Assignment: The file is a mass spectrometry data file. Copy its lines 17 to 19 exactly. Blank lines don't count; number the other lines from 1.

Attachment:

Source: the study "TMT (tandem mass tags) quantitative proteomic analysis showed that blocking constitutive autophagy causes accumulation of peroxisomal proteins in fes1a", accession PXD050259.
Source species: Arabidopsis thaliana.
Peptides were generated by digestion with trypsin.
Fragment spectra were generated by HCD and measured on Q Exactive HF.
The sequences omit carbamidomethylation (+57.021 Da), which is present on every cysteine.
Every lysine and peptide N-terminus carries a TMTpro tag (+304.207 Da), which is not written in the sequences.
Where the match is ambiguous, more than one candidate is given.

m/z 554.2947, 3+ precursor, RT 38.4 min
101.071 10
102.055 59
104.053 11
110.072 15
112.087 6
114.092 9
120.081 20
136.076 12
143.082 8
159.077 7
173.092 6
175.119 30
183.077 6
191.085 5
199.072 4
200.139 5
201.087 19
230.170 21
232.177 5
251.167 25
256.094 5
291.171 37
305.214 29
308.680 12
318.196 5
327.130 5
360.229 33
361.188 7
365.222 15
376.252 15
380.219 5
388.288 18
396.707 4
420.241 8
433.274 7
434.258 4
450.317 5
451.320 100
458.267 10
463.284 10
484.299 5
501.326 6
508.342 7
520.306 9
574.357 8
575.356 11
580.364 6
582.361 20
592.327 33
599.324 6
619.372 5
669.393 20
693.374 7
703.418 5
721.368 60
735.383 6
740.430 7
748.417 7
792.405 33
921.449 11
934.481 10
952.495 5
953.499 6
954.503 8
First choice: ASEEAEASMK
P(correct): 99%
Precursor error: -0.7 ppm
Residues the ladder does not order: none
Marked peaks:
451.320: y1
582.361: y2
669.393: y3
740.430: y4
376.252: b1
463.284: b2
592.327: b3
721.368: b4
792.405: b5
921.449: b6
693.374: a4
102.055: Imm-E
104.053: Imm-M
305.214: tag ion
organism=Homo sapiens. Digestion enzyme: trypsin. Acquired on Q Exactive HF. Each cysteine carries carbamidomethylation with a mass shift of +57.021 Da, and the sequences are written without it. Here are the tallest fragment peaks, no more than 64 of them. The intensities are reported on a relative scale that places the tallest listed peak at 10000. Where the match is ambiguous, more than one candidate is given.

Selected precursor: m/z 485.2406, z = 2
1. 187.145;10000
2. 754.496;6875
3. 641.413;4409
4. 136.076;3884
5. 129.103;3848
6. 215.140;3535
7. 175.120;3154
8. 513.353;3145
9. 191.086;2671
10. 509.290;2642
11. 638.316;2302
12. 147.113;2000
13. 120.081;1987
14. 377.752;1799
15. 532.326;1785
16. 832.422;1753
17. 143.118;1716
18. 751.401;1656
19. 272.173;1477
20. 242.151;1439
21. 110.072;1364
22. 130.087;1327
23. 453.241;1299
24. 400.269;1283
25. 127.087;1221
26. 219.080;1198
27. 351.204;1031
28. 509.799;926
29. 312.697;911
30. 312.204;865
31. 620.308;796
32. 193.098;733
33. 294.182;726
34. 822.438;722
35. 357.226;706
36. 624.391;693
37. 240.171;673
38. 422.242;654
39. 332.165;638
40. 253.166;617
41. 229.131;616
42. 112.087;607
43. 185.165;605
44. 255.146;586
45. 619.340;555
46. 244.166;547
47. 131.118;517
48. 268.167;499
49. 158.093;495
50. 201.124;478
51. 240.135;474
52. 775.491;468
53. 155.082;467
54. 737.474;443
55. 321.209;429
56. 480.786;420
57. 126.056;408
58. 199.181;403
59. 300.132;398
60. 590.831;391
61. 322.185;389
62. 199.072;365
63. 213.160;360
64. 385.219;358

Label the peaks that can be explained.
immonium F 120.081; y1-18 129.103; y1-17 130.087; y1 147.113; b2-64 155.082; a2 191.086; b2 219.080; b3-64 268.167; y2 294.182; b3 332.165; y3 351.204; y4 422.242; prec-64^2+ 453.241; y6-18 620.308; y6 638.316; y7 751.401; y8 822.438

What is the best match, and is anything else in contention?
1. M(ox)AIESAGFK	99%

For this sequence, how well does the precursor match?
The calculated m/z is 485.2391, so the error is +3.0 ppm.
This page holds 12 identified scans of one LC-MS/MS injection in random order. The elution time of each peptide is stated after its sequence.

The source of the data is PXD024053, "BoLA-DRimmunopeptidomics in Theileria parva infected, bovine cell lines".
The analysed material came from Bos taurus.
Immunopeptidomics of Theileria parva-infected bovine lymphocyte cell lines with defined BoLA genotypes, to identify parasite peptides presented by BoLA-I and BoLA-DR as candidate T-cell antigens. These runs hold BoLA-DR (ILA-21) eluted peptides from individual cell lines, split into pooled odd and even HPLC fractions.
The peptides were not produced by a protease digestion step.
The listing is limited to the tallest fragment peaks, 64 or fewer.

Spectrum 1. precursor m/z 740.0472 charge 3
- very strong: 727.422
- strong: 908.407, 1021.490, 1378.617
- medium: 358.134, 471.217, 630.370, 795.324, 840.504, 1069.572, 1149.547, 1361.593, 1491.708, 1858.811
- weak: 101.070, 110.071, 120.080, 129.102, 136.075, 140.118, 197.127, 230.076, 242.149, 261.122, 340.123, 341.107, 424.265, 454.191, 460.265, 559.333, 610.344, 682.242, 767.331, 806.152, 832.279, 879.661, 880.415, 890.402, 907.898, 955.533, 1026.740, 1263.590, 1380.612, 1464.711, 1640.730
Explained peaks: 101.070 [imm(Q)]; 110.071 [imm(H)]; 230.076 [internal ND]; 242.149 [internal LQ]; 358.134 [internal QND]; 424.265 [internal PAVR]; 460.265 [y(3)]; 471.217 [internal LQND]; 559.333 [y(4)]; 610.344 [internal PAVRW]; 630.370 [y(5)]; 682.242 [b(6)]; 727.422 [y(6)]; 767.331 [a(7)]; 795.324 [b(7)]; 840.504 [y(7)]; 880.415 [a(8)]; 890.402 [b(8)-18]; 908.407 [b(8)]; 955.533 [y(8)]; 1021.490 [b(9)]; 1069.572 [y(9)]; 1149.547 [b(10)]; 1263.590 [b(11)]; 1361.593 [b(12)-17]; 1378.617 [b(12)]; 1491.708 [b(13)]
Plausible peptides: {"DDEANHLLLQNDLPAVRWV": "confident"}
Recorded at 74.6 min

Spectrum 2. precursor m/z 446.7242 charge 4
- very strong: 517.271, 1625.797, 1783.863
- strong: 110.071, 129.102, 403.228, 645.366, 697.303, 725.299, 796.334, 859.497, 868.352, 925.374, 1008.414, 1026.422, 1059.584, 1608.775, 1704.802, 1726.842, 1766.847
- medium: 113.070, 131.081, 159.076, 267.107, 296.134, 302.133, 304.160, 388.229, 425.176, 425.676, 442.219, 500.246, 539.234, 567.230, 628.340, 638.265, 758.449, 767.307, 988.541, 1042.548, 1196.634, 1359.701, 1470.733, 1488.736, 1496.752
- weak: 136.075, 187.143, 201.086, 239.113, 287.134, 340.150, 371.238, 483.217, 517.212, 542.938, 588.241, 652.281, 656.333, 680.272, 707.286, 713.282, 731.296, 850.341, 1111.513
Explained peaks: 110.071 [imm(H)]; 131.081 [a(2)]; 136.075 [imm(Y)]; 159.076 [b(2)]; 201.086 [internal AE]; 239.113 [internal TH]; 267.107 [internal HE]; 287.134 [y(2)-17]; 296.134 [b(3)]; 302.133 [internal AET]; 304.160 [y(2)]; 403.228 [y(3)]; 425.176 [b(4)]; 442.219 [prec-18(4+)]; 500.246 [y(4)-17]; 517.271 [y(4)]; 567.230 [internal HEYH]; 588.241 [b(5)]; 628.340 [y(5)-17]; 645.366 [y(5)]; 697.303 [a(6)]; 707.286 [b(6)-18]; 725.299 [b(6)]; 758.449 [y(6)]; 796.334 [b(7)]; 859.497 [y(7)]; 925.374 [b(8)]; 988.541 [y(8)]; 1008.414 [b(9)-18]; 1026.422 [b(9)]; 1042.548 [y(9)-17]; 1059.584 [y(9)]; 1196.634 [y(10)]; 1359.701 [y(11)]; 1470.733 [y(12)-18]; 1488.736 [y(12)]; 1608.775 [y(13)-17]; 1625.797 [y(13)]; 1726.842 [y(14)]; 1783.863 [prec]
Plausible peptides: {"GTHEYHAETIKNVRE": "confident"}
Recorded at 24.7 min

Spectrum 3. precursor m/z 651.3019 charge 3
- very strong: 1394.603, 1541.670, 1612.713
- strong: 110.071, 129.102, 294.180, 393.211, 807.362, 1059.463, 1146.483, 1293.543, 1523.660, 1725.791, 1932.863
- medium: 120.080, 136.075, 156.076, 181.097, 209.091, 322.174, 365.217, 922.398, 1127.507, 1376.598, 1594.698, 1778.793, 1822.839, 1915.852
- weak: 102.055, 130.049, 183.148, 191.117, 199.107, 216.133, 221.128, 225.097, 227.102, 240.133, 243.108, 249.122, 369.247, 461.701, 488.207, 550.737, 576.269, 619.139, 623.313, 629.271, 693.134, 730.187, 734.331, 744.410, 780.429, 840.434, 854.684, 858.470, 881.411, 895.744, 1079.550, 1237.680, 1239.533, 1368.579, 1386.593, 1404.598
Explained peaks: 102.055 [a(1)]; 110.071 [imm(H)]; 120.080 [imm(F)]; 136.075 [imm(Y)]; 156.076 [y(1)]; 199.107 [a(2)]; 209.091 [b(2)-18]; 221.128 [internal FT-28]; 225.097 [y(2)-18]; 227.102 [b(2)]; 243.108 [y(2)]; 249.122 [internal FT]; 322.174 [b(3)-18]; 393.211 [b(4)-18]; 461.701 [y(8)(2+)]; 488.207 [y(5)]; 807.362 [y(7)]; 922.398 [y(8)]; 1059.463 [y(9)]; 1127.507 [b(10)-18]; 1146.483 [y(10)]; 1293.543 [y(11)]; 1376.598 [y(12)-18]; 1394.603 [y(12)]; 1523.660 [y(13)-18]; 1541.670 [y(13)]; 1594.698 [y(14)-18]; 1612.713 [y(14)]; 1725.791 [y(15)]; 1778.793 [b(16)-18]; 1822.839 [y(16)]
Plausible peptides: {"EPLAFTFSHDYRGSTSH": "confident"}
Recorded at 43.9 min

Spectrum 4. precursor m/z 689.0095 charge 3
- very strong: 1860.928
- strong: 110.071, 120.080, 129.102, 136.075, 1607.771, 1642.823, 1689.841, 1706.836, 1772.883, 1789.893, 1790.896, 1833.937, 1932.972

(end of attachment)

143.082 8
159.077 7
173.092 6